I love the neoclassical equilibrium as much as the next guy, but we now know that it cannot co-exist with universal suffrage. The masses always vote for full employment at higher wages. Neoclassicism can only succeed in a plutocracy, which we gave up in the 19th century. Today we must devise a monetary policy that does not depend on the “reserve army of the unemployed” to discipline wages. We allow the unemployed to vote.
The High Priests of the new religion of extreme price stability are Jens Weidmann, president of the Bundesbank, and his subordinate, Mario Draghi of the ECB. The collected works of these men will someday be titled “Growth Was Not Our Mandate”. These men have assumed the roles of the central bankers of the Depression, who believed that the “purging of the system” and a reduction in wages was the only way to restore growth.
They are actively pursuing what Irving Fisher characterized as the “natural” way out of a depression:
“Unless some counteracting cause comes along to prevent the fall in the price level, a depression tends to continue, going deeper in a vicious spiral for many years. There is no tendency of the boat to stop tipping until it has capsized. Only after almost universal bankruptcy will the indebtedness cease to grow. This is the so-called "natural" way out of a depression, via needless and cruel bankruptcy, unemployment, and starvation.”
---Irving Fisher, “The Debt-Deflation Theory of Great Depressions”, 1933.
Professor Fisher (Yale) not only invented the debt-deflation theory, he also invented the quantity theory. He stands as a monumental figure in 20th century economics, along with Keynes and Friedman. You can’t be an anglophone economist and not know his work. Of course Draghi, the smartest man in Europe, knows all about Fisher and his theories. But does anyone else in the eurozone read Fisher? Is this all new to them? Is the deflationary catastrophe of the early thirties not part of their fundamental curriculum?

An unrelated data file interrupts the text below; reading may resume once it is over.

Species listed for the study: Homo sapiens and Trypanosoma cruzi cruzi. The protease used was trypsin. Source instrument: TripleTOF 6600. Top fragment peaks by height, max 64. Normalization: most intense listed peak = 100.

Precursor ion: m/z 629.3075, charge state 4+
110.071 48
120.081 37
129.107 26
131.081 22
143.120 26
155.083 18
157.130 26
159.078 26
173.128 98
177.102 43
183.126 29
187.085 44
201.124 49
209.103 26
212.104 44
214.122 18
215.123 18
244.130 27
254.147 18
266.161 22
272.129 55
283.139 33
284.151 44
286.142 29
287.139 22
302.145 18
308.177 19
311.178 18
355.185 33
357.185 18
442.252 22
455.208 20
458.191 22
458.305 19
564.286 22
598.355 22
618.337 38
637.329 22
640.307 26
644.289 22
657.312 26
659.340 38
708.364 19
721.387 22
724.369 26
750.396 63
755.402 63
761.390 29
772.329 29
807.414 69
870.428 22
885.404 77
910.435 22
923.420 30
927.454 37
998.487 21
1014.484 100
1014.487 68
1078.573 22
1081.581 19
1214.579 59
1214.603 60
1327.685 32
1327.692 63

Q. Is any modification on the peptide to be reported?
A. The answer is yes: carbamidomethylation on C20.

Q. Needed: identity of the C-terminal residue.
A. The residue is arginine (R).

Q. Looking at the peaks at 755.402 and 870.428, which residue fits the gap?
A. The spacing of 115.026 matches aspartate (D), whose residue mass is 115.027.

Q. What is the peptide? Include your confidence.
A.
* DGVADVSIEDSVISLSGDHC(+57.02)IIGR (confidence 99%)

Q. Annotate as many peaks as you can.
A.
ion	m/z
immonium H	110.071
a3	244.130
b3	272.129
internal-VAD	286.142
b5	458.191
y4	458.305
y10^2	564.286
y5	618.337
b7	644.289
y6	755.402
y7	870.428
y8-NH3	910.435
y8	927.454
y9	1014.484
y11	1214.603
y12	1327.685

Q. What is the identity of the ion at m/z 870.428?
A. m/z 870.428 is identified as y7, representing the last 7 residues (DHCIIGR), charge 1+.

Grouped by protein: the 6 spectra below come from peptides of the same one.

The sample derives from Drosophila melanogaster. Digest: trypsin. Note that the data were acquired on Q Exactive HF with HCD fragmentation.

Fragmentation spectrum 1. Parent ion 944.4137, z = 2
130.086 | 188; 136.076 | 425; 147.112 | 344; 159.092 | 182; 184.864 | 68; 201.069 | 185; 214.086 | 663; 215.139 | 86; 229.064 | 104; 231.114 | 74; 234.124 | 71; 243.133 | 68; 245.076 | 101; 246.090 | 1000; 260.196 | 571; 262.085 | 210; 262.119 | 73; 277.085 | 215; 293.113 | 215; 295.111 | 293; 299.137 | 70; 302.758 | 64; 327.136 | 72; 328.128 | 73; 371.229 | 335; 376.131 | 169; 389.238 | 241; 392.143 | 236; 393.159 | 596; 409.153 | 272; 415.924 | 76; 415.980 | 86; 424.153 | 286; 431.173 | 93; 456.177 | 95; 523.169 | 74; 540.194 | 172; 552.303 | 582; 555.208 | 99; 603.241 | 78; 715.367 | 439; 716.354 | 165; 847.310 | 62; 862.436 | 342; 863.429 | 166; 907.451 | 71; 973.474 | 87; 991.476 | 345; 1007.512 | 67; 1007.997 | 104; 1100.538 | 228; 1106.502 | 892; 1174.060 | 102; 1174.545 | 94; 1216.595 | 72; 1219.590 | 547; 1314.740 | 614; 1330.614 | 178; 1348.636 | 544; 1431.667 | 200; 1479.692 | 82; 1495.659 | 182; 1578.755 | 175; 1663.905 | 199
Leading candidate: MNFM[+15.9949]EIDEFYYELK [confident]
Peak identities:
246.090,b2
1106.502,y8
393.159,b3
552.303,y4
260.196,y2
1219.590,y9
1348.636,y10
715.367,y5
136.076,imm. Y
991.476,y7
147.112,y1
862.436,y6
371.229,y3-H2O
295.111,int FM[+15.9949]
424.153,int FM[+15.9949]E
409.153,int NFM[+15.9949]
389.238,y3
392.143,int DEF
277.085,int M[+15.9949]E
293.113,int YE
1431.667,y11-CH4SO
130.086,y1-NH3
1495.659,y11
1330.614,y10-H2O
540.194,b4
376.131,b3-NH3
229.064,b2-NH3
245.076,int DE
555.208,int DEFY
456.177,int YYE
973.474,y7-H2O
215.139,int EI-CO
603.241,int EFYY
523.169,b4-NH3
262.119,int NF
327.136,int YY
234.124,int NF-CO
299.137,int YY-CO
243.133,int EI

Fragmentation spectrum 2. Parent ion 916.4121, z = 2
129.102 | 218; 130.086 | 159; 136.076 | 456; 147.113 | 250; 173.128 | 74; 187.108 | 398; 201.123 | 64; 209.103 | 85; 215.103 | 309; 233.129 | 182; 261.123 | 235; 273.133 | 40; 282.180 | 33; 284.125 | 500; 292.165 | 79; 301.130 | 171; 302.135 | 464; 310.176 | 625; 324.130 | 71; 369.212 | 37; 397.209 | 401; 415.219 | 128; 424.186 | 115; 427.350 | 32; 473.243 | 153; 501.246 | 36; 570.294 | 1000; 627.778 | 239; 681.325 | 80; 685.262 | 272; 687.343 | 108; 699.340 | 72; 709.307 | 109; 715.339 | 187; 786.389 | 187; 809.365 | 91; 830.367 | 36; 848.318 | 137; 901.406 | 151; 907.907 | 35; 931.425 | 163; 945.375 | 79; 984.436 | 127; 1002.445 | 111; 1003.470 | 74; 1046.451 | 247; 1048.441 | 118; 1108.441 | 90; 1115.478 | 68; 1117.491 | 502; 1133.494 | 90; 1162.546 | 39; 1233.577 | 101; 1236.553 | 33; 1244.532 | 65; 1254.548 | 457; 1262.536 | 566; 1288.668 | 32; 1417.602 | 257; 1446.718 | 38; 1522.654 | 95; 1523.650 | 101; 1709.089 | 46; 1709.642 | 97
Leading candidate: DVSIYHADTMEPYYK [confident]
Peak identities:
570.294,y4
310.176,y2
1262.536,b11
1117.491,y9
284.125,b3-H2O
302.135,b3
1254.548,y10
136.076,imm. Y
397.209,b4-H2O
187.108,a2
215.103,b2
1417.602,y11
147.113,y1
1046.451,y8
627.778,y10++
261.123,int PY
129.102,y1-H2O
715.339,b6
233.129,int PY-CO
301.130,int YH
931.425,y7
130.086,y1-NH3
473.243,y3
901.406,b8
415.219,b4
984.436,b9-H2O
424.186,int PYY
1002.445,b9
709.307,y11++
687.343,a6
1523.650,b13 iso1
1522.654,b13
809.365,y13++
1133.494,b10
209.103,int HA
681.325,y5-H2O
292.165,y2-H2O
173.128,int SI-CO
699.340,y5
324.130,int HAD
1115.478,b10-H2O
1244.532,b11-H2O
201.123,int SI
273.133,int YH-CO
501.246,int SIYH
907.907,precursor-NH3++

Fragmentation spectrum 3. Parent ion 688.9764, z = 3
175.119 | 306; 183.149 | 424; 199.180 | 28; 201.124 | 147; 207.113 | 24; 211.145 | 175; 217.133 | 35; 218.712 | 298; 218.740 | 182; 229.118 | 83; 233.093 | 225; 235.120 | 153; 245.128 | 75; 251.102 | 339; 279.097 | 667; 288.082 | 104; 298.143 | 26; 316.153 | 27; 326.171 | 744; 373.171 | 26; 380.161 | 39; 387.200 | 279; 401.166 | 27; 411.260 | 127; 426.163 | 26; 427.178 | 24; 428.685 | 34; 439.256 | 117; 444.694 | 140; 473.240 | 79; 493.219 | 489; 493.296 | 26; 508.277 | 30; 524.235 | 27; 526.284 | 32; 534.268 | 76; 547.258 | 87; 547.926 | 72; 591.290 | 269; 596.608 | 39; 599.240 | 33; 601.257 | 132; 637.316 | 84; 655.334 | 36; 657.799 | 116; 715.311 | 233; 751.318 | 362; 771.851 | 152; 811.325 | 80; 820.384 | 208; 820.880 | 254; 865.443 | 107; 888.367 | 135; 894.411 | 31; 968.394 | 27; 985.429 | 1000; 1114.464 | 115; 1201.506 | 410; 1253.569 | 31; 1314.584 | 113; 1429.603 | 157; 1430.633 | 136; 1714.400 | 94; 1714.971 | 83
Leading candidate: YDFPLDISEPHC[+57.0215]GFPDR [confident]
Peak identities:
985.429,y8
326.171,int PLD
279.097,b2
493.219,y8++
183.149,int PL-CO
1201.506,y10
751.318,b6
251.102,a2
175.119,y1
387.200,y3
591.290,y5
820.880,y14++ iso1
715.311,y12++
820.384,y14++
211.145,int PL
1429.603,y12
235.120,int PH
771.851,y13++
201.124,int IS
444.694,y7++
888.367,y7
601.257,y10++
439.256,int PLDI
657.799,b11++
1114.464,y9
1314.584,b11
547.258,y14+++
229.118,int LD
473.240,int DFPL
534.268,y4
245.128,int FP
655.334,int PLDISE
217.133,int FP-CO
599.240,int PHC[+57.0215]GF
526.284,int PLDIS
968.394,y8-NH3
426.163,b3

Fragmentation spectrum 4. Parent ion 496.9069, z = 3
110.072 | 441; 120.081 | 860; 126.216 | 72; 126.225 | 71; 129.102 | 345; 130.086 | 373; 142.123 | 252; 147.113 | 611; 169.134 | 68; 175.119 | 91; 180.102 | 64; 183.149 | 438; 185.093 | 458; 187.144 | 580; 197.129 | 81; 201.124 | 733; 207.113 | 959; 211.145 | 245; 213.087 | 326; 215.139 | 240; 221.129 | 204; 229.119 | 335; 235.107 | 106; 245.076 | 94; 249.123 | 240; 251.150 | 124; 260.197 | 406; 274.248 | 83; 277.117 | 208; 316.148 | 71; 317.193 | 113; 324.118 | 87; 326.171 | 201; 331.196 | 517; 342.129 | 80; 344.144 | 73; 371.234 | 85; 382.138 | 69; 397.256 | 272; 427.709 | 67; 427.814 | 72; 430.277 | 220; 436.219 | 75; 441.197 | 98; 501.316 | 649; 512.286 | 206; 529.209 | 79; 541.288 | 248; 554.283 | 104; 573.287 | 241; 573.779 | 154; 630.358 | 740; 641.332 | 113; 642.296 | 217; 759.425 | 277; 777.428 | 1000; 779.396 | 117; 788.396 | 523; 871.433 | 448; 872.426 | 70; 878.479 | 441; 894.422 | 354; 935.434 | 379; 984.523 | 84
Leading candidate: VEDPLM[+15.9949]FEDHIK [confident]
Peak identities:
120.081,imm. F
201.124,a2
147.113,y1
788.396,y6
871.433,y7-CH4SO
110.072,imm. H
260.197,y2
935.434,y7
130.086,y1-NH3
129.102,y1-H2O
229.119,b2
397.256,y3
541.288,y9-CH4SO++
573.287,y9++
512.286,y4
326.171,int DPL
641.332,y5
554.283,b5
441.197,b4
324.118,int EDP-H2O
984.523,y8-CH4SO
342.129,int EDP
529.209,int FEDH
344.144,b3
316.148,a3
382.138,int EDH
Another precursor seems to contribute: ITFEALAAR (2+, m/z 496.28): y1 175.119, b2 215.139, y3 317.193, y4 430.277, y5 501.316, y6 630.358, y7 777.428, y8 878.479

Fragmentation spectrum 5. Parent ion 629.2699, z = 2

I dare say that it is not, at least in the Fatherland. Germans remember selectively their country’s monetary history. They choose not to remember the deflation of 1930-33, nor do they want to remember the successful post-1933 reflation under Hjalmar Schacht. They only remember the postwar hyperinflations, which were indeed awful but are absolutely irrelevant today.
Today, the world needs a new generation of central bankers who are not students of the Great Inflation, but are instead students of the Great Deflation and of Irving Fisher, Milton Friedman and Barry Eichengreen. The lesson of the past five years is that the world needs inflation, and some economies need it more than others. While Northern Europe can discipline itself to live with low inflation, Southern Europe never has and never will. Starving them won’t change their national character, it will only lead to chaos, which we are already beginning to see.
The following editorial appeared in El Pais (Madrid) earlier this month:
The consolidation of a fascist party in Greece. The success of Beppe Grillo and Silvio Berlusconi in Italy. The 6.2 million unemployed in Spain, its highest since the year after Franco's death, and the 26.5 million in the EU. The collapse of the French hope for François Hollande. The rise of anti-European parties in Greece, France, Finland, UK, Germany. The dismantling of the welfare state and the return of starvation wages in Southern Europe. None of this seems to move the Germans. With her hard countenance and furrowed brow, Chancellor Angela Merkel observes the perfect storm on the Continent without raising an eyebrow.
The risk to Europe today is what Fisher said about America under Hoover:
“If our rulers should still insist on "leaving recovery to nature" and should still refuse to inflate in any way, should vainly try to balance the budget and dis- charge more government employees, to raise taxes, to float, or try to float, more loans, they will soon have ceased to be our rulers. For we would have insolvency of our national government itself, and probably some form of political revolution.”